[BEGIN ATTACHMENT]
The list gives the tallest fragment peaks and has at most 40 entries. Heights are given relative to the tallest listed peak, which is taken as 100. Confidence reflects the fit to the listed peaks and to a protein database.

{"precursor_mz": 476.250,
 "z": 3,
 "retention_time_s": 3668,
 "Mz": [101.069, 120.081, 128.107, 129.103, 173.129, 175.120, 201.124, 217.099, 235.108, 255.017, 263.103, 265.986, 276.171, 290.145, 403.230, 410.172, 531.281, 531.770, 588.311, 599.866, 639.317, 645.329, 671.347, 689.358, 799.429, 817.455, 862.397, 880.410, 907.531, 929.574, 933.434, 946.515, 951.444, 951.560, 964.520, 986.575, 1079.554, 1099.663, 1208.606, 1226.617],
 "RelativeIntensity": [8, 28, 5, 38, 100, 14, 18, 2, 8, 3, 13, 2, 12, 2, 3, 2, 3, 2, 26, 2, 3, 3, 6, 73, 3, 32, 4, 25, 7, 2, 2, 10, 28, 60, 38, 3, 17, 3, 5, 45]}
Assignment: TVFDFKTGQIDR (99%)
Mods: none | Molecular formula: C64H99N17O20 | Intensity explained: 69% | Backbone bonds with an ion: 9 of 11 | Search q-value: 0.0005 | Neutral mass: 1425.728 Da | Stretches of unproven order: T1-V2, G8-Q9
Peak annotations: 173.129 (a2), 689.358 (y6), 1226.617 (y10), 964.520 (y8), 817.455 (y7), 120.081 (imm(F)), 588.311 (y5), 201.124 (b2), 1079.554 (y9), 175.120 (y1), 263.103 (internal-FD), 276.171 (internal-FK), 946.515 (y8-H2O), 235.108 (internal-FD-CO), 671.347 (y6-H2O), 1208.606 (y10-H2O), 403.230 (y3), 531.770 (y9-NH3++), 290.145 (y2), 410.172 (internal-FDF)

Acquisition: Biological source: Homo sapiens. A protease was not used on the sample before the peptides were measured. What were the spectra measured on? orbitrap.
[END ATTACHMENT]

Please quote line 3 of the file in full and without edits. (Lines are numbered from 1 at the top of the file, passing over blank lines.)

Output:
 "z": 3,